As the experiment proceeds, or when it’s finished, we need to analyze the data we collected. This is the obvious place where Business Intelligence tools come in.
In our sports example, we may confirm that enough people are willing to pay more for a seat at games for revenue to increas — or we might find just the opposite: that when ticket prices get past a certain point, people are will choose to attend sufficiently fewer games that revenue drops.
In scientific research, the next step would be to publish the results to give other researchers a chance to reproduce and confirm them. That’s not the goal of the scientific method as it applies to business, but it is worthwhile for businesses to share the results of their experiments internally, so other managers, departments, and divisions can use them as the basis of their own experiments.
The scientific method is an iterative process — crafting a hypothesis, performing an experiment, drawing conclusions, and then using those conclusions to inform the next hypothesis. In this way, we set up a virtuous cycle of improvement that depends on BI.
Suppose our price experiment showed that raising prices by $2 a seat brings in more money. We can run the experiment again — raise the prices by $2 the next year. At a certain point we’ll have maxed out the revenue we can get from broad, general ticket price raises, and we’ll have to make new observations, generate new hypotheses, and conduct new experiments. Or the results may be more nuanced, suggesting the need for a range of ticket prices for different kinds of seats, or seats purchased in advance vs. those purchased on the day of a game. All of the observations we make on our experiment become fodder for future experiments.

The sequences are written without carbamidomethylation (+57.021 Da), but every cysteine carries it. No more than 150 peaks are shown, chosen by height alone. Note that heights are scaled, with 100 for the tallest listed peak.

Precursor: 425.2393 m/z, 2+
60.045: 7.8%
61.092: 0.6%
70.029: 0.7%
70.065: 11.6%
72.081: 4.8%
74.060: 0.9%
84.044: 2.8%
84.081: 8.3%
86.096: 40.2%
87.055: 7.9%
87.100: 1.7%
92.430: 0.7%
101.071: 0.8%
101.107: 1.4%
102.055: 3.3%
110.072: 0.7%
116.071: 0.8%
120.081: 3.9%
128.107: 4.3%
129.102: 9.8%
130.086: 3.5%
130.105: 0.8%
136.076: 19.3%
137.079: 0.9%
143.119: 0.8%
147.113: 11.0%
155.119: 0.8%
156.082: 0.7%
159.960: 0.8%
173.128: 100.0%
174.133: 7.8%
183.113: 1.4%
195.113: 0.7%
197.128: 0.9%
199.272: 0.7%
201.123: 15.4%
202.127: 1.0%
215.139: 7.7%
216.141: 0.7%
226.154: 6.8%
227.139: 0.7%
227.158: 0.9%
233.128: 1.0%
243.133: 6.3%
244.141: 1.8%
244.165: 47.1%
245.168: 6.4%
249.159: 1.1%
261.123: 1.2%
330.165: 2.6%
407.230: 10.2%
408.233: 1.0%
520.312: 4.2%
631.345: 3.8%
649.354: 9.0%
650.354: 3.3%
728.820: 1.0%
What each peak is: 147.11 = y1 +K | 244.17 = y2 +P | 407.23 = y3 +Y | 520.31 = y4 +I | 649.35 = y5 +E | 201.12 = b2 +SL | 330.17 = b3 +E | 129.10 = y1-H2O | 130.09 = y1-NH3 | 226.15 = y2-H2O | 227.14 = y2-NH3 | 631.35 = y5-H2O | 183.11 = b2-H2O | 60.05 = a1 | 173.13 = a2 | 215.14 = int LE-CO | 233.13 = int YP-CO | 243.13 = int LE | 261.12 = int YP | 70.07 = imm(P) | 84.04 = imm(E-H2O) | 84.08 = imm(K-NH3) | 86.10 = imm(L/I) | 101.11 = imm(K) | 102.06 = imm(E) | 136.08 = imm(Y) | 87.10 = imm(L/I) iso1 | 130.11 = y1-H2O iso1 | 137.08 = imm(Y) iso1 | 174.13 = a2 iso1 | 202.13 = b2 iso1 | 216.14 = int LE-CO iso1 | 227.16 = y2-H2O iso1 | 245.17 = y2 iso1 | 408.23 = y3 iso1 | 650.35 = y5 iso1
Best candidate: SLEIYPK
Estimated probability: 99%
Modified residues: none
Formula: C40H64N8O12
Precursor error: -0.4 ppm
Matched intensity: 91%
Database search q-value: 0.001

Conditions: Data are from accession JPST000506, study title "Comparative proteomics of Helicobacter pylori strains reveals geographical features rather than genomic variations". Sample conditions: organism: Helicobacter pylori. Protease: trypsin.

In business, many factors pertain to each hypothesis. As a marketing writer, I might experiment with different kinds of content — blog posts, case studies, ebooks — content of different length, different publishing frequencies, different modes or media, promoting content or depending on organic site visits, promoting it on different sites (LinkedIn, Facebook, Twitter), and so on. No doubt you have similar scenarios in the areas you’re responsible for.
To analyze scenarios with multiple factors, you need an analytics infrastructure, business intelligence software and data analysis methods that can draw data from multiple sources, collate it, filter it, sort it, and ultimately present it to decision-makers for review. Business intelligence tools (such as Tableau, Microsoft Power BI, or Qlik), a data warehouse (such as Amazon Redshift, Microsoft Azure Synapse, Google BigQuery, or Snowflake), and an ETL data pipeline (such as Fivetran) are all crucial components in using the scientific method in order to find more insight within your business’s data.
We suggest using the scientific method to build your analytics infrastructure. Hypothesis: Your business will be more profitable if you can generate business intelligence to improve your business processes. Now go and experiment.